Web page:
Natural Remedy Research: Honey for Wound Care

The potential healing power of honey dates back as far as 8,000 years ago, and it’s use as a natural healing remedy is still very popular today. Learn more about recent research surrounding honey as a potential natural remedy for healing wounds.

Jars of honey for wound care
Credits: "Amelia Bartlett at Unsplash.com"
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The potential healing power of honey dates back as far as 8,000 years ago, and it’s use as a natural healing remedy is still very popular today. Honey’s long history of medicinal use has made it a highly researched substance, and results have shown it has antimicrobialanalgesic, anti-inflammatory, and wound-healing properties. These properties have prompted researchers to evaluate honey as a potential therapy for chronic wounds.

To compare the healing capabilities of honey, the researchers recruited 45 participants with chronic wounds that lasted for longer than six weeks to engage in the study.The participants were randomly separated into two groups. One group received a honey dressing for their wound and the other received a 10% Povidone iodine dressing. Wounds were washed with saline before the application of honey or Povidone, and were re-bandaged every other day. The dressing was repeatedly changed for six weeks or until complete healing was achieved.  The results of this study showed that 31.8% of the individuals in the honey group reached complete wound healing – the group that received Povidone, on the other hand, had zero success in healing their wounds.

The researchers also assessed honey’s effect on wound closure, subjective pain ratings, and comfort of the dressing. The honey group demonstrated an increase in wound closure, a decrease in pain, and an increase in comfort - a significant difference from that of the Povidone group, which did not experience the same positive effects. No adverse effects were reported during this study.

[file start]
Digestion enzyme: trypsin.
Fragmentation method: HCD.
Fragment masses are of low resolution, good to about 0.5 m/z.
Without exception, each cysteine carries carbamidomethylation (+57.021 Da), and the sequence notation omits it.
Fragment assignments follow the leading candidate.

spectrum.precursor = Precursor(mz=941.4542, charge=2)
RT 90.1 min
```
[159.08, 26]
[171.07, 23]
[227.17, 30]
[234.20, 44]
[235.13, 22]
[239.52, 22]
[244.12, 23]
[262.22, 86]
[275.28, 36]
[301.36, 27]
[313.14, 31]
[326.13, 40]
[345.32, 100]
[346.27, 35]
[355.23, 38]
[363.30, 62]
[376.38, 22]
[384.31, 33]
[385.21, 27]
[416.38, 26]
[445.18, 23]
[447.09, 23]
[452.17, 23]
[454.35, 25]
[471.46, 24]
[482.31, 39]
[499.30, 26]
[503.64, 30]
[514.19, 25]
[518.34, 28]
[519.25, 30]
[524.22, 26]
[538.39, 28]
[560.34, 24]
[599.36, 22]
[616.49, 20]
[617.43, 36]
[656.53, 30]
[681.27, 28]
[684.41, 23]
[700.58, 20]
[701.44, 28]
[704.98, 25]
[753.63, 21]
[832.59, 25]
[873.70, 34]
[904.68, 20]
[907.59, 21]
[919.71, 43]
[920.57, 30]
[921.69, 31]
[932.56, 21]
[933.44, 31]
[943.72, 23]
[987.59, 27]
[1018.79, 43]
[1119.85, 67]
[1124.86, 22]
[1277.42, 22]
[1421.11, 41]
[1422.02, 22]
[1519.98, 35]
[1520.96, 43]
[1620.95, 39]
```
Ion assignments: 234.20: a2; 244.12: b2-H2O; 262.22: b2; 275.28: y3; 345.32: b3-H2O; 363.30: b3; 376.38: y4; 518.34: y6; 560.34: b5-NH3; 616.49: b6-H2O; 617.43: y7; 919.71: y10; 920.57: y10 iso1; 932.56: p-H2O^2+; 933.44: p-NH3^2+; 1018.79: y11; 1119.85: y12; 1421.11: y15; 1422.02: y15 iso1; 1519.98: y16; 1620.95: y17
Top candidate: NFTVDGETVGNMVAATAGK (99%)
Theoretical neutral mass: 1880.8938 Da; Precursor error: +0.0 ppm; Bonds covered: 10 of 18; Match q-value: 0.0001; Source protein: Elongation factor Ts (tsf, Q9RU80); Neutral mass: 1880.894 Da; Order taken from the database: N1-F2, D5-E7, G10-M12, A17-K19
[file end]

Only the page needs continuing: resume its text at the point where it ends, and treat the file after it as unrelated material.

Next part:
Ultimately, this study supports the use of honey for wound care, but also has limitations that warrant further research. For example, to reduce the chance of bias, the study should have been double-blind. In other words, both the researchers and participants should have been “blind to,” or unware of, which intervention was used for each group, and repeated trials should have been conducted for validation. It’s also difficult to know how well honey would perform compared to other non-iodine based wound care. Further comparative studies would be helpful in this regard.

In a recent Cochrane review (where all clinical studies are pulled together for a comprehensive conclusion), honey was evaluated as a treatment for wounds and the reviewers concluded that honey may have positive effects on healing burns and surgical wounds, but could not find enough evidence to say the same about chronic wounds. Keep in mind that the honey used in these studies is of medical grade, decreasing the chance of infections and allergic reactions.

Honey should never be used in infants because of the risk for botulism poisoning.   

Conclusion: Honey seems to perform better than iodine in helping chronic wounds, although more studies are needed to assess this. Honey may also be helpful in caring for burns and surgical wounds.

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